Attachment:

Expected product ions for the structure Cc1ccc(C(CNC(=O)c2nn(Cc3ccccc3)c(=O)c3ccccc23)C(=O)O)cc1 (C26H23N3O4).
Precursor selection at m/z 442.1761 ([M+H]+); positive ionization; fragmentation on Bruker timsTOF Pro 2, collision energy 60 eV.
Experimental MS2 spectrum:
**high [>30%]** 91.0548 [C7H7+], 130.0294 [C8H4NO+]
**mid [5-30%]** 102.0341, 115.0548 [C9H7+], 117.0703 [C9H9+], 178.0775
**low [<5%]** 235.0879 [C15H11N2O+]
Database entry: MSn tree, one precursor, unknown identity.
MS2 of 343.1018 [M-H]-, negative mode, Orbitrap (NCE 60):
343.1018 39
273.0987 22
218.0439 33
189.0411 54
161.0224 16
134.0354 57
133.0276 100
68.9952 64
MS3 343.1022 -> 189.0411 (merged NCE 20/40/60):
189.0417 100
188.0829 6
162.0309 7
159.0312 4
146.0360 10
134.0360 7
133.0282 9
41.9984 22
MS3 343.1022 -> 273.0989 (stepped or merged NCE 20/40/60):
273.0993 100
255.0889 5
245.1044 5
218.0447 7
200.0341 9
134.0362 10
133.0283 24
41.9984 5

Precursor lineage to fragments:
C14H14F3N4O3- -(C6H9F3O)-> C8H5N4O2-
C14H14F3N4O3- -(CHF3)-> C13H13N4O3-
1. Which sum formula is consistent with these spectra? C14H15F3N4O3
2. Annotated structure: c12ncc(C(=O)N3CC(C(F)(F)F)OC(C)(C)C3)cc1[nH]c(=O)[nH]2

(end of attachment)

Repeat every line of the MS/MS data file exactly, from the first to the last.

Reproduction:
Expected product ions for the structure Cc1ccc(C(CNC(=O)c2nn(Cc3ccccc3)c(=O)c3ccccc23)C(=O)O)cc1 (C26H23N3O4).
Precursor selection at m/z 442.1761 ([M+H]+); positive ionization; fragmentation on Bruker timsTOF Pro 2, collision energy 60 eV.
Experimental MS2 spectrum:
**high [>30%]** 91.0548 [C7H7+], 130.0294 [C8H4NO+]
**mid [5-30%]** 102.0341, 115.0548 [C9H7+], 117.0703 [C9H9+], 178.0775
**low [<5%]** 235.0879 [C15H11N2O+]
Database entry: MSn tree, one precursor, unknown identity.
MS2 of 343.1018 [M-H]-, negative mode, Orbitrap (NCE 60):
343.1018 39
273.0987 22
218.0439 33
189.0411 54
161.0224 16
134.0354 57
133.0276 100
68.9952 64
MS3 343.1022 -> 189.0411 (merged NCE 20/40/60):
189.0417 100
188.0829 6
162.0309 7
159.0312 4
146.0360 10
134.0360 7
133.0282 9
41.9984 22
MS3 343.1022 -> 273.0989 (stepped or merged NCE 20/40/60):
273.0993 100
255.0889 5
245.1044 5
218.0447 7
200.0341 9
134.0362 10
133.0283 24
41.9984 5

Precursor lineage to fragments:
C14H14F3N4O3- -(C6H9F3O)-> C8H5N4O2-
C14H14F3N4O3- -(CHF3)-> C13H13N4O3-
1. Which sum formula is consistent with these spectra? C14H15F3N4O3
2. Annotated structure: c12ncc(C(=O)N3CC(C(F)(F)F)OC(C)(C)C3)cc1[nH]c(=O)[nH]2